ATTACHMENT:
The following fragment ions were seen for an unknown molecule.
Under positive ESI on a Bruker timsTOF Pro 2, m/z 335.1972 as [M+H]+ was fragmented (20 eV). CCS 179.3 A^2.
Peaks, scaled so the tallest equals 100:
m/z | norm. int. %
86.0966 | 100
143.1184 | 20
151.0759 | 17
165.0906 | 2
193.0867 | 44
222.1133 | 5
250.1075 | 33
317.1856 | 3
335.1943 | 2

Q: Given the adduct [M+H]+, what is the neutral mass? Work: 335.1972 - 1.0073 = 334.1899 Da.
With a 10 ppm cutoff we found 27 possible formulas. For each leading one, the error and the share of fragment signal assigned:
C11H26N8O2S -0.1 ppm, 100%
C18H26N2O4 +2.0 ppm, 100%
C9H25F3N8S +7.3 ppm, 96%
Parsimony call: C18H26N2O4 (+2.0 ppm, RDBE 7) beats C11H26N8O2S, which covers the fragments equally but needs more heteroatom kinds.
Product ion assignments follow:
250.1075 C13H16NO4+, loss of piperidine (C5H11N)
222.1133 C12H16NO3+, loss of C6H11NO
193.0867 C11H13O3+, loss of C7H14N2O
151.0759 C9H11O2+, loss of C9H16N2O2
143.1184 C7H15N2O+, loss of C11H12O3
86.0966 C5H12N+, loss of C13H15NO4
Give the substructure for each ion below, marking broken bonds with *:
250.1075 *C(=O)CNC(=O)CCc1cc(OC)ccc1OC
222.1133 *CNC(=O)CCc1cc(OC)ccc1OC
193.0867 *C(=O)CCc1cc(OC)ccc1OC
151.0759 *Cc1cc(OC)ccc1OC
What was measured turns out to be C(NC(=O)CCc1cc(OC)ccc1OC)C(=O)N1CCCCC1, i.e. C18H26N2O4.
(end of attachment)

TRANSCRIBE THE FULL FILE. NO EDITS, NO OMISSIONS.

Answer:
The following fragment ions were seen for an unknown molecule.
Under positive ESI on a Bruker timsTOF Pro 2, m/z 335.1972 as [M+H]+ was fragmented (20 eV). CCS 179.3 A^2.
Peaks, scaled so the tallest equals 100:
m/z | norm. int. %
86.0966 | 100
143.1184 | 20
151.0759 | 17
165.0906 | 2
193.0867 | 44
222.1133 | 5
250.1075 | 33
317.1856 | 3
335.1943 | 2

Q: Given the adduct [M+H]+, what is the neutral mass? Work: 335.1972 - 1.0073 = 334.1899 Da.
With a 10 ppm cutoff we found 27 possible formulas. For each leading one, the error and the share of fragment signal assigned:
C11H26N8O2S -0.1 ppm, 100%
C18H26N2O4 +2.0 ppm, 100%
C9H25F3N8S +7.3 ppm, 96%
Parsimony call: C18H26N2O4 (+2.0 ppm, RDBE 7) beats C11H26N8O2S, which covers the fragments equally but needs more heteroatom kinds.
Product ion assignments follow:
250.1075 C13H16NO4+, loss of piperidine (C5H11N)
222.1133 C12H16NO3+, loss of C6H11NO
193.0867 C11H13O3+, loss of C7H14N2O
151.0759 C9H11O2+, loss of C9H16N2O2
143.1184 C7H15N2O+, loss of C11H12O3
86.0966 C5H12N+, loss of C13H15NO4
Give the substructure for each ion below, marking broken bonds with *:
250.1075 *C(=O)CNC(=O)CCc1cc(OC)ccc1OC
222.1133 *CNC(=O)CCc1cc(OC)ccc1OC
193.0867 *C(=O)CCc1cc(OC)ccc1OC
151.0759 *Cc1cc(OC)ccc1OC
What was measured turns out to be C(NC(=O)CCc1cc(OC)ccc1OC)C(=O)N1CCCCC1, i.e. C18H26N2O4.